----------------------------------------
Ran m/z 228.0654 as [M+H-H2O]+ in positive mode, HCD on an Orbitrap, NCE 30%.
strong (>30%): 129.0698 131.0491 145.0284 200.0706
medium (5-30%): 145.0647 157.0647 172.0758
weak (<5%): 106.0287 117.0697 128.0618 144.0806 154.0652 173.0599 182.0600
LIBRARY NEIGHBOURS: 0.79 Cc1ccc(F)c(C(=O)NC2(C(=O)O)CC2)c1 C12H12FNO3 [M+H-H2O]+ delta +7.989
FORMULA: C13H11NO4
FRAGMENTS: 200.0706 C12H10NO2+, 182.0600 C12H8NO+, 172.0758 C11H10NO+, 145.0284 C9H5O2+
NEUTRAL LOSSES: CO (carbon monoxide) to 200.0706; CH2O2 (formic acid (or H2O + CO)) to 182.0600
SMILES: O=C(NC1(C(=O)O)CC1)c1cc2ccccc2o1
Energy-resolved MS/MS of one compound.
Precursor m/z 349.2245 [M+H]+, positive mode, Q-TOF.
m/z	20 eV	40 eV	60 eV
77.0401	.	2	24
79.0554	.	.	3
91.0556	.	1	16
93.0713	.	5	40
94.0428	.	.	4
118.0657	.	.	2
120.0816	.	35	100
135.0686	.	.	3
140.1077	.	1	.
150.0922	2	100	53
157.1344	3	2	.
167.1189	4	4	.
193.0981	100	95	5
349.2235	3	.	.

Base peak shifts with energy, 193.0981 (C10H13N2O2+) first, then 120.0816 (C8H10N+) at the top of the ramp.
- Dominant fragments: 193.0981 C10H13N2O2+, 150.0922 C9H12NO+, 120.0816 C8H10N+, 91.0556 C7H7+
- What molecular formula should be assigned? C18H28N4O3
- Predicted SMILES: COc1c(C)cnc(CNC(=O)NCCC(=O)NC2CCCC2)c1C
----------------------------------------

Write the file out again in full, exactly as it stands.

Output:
Ran m/z 228.0654 as [M+H-H2O]+ in positive mode, HCD on an Orbitrap, NCE 30%.
strong (>30%): 129.0698 131.0491 145.0284 200.0706
medium (5-30%): 145.0647 157.0647 172.0758
weak (<5%): 106.0287 117.0697 128.0618 144.0806 154.0652 173.0599 182.0600
LIBRARY NEIGHBOURS: 0.79 Cc1ccc(F)c(C(=O)NC2(C(=O)O)CC2)c1 C12H12FNO3 [M+H-H2O]+ delta +7.989
FORMULA: C13H11NO4
FRAGMENTS: 200.0706 C12H10NO2+, 182.0600 C12H8NO+, 172.0758 C11H10NO+, 145.0284 C9H5O2+
NEUTRAL LOSSES: CO (carbon monoxide) to 200.0706; CH2O2 (formic acid (or H2O + CO)) to 182.0600
SMILES: O=C(NC1(C(=O)O)CC1)c1cc2ccccc2o1
Energy-resolved MS/MS of one compound.
Precursor m/z 349.2245 [M+H]+, positive mode, Q-TOF.
m/z	20 eV	40 eV	60 eV
77.0401	.	2	24
79.0554	.	.	3
91.0556	.	1	16
93.0713	.	5	40
94.0428	.	.	4
118.0657	.	.	2
120.0816	.	35	100
135.0686	.	.	3
140.1077	.	1	.
150.0922	2	100	53
157.1344	3	2	.
167.1189	4	4	.
193.0981	100	95	5
349.2235	3	.	.

Base peak shifts with energy, 193.0981 (C10H13N2O2+) first, then 120.0816 (C8H10N+) at the top of the ramp.
- Dominant fragments: 193.0981 C10H13N2O2+, 150.0922 C9H12NO+, 120.0816 C8H10N+, 91.0556 C7H7+
- What molecular formula should be assigned? C18H28N4O3
- Predicted SMILES: COc1c(C)cnc(CNC(=O)NCCC(=O)NC2CCCC2)c1C